Accounting chicanery will be high on the agenda of the bankers who will meet at the annual IMF/World Bank gathering in Washington, D.C. The IMF should do more than offer the private sector advice about how to fix its accounting problems; governmental accounting tricks and the IMF's own wheezes should also be addressed, says Nobel laureate Joseph Stiglitz.
The Arthur Anderson and Enron scandals in America have focused attention on the problems of accounting in private businesses. But the scale of this corruption should not blind us to the problem of public sector accounting, where many deceitful things are also being done.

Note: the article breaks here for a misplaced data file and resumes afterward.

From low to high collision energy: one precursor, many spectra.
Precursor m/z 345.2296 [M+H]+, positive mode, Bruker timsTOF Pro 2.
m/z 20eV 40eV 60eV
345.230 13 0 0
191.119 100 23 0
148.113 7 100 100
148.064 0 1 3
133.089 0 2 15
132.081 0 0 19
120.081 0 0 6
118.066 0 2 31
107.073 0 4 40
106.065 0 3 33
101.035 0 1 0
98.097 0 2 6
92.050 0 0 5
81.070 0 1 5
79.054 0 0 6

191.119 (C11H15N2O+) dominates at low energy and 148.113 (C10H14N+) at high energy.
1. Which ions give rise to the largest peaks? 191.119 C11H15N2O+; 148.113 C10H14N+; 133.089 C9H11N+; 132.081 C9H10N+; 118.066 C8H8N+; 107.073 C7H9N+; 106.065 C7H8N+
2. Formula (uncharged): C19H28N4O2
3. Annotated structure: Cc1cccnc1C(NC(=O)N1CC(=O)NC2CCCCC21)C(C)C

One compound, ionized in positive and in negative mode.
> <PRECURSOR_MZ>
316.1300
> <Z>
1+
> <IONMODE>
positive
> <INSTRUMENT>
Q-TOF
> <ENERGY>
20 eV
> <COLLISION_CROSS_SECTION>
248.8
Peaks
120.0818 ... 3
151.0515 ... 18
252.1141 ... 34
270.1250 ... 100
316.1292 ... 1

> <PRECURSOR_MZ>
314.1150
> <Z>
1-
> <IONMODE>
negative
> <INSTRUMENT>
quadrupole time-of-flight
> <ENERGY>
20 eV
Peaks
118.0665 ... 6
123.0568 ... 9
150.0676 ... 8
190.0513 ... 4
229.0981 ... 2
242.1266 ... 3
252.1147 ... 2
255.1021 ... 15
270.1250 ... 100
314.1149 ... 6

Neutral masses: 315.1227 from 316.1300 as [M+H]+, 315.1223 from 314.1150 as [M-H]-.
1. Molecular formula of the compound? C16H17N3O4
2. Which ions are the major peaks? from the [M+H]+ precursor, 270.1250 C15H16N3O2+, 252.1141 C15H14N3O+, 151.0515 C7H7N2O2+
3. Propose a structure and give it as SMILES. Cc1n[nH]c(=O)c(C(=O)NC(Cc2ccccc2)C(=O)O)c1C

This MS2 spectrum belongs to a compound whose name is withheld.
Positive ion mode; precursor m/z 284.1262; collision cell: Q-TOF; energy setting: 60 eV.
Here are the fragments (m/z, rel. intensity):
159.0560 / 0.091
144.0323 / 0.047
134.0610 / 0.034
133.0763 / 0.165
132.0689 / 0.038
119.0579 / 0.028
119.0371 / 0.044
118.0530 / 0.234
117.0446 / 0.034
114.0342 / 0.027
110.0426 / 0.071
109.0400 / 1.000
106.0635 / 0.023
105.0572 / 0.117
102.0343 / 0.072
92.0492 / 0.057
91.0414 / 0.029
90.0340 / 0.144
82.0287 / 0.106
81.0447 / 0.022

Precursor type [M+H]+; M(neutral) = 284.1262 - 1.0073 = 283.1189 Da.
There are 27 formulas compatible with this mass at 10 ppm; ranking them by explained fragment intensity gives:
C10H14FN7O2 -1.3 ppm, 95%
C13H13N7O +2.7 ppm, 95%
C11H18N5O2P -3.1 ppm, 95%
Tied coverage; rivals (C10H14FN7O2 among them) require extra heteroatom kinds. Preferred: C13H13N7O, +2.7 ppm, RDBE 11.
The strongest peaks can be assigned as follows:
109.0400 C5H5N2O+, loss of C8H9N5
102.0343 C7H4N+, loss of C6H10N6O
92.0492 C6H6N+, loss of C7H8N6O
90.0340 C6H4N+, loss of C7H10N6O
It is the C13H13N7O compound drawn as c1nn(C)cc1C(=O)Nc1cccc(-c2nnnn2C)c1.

Accounting rules are designed to provide standardized frameworks within which the financial position of a firm, or government, can be assessed. Bad accounting frameworks always lead to bad information, and bad information leads to bad decisions, with serious long term consequences. This is true in the public as well as the private sector.
America's business scandals showed how accounting rules can be bent and abused to provide a misleading picture of what is really happening in a company. The Bush Administration, not to be left behind, has shown how public accounting rules can be bent so as to provide a misleading picture of what is really happening in a national economy.